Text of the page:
Collector's obsession a boon for Malaysian art


THEIR apartment looks more like an art museum. There are paintings and sculptures donning the walls and almost every corner. Even the carpets are judiciously picked to blend with the surroundings, replete with their own history. For discerning visitors, the works of art displayed are little masterpieces in their own right. For an art historian, the artists and sculptors whose works are displayed represent some of the finest in the country.

You can't fault them for their passion. Art collecting is not merely a hobby, it is an expensive vocation yet a rewarding one financially. For Farouk Khan and his wife Aliya, it is almost an obsession. They are in possession of probably the most comprehensive private collection of contemporary paintings. They have an ambitious plan -- to build a world-class gallery to exhibit the best Malaysian artists.

The couple are little known outside the art fraternity, but since 1995 when Singapore-born Farouk moved to Kuala Lumpur, they have been accumulating priceless works by local artists. Not unlike the pairs of Edward and Sylvia Hyde and Steve and Rosemary Wong, Farouk and his wife are the most tenacious art collectors in the country today. They have almost a thousand art works so far. Farouk is also in the process of publishing a book on contemporary Malaysian art.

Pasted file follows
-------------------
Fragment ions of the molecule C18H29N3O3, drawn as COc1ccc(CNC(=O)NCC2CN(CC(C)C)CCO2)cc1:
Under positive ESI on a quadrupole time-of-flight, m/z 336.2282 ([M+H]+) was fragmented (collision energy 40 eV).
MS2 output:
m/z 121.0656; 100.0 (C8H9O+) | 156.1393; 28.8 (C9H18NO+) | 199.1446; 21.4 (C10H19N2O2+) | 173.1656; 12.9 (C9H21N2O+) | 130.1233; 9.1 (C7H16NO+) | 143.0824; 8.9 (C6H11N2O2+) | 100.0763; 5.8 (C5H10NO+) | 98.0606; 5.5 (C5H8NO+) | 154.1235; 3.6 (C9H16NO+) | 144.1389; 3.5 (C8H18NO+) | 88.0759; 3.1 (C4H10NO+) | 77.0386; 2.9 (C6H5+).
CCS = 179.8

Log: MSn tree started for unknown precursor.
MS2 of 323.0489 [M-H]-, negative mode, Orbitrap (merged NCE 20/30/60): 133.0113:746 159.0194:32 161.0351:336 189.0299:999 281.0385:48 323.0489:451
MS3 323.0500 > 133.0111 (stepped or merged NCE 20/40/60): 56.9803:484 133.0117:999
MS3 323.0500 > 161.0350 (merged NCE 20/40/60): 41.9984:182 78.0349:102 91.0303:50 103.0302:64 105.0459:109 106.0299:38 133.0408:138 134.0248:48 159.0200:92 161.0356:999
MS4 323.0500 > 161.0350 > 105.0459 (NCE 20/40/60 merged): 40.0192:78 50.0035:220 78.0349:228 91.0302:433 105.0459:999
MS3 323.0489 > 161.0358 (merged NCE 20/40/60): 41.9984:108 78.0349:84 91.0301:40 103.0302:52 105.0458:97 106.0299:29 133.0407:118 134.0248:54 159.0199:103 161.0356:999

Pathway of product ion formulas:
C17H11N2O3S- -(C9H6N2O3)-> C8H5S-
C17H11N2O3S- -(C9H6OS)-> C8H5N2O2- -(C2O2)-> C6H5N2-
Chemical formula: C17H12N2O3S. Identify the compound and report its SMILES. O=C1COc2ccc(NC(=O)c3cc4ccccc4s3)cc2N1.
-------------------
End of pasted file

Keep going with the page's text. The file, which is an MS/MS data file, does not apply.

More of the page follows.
They have displayed their collections before, most notably the one in Johor Baru, known as the "Iskandar Malaysia Contemporary Art Show" last year, or IM@AS 2009. It featured some of the most creative, audacious, complex and tantalising works in the country. For the couple, it was a showcase of more than 15 years' worth of effort, representing works through three decades. But there is more to it than just showcasing high-quality works. Some of these artists were Johor-born themselves.

It is an open secret, as revealed by Menteri Besar Datuk Ghani Othman in his note on the exhibition, that today's contemporary Malaysian art scene is dominated by Johor-born artists. He cited names like Yusof Ghani, Ahmad Zaki Anwar, Hamir Saib, Tan Chin Kuan, Shooshie Sulaiman, Eng Hwee Chu and Umi Baizurah Mahir. Other notable artists in the exhibition were Kaw Leong Kang, Anthony Chang, Rajinder Singh, Bayu Utomo Radjikin, Fauzan Mustapha, Stephen Menon and Ivan Lam.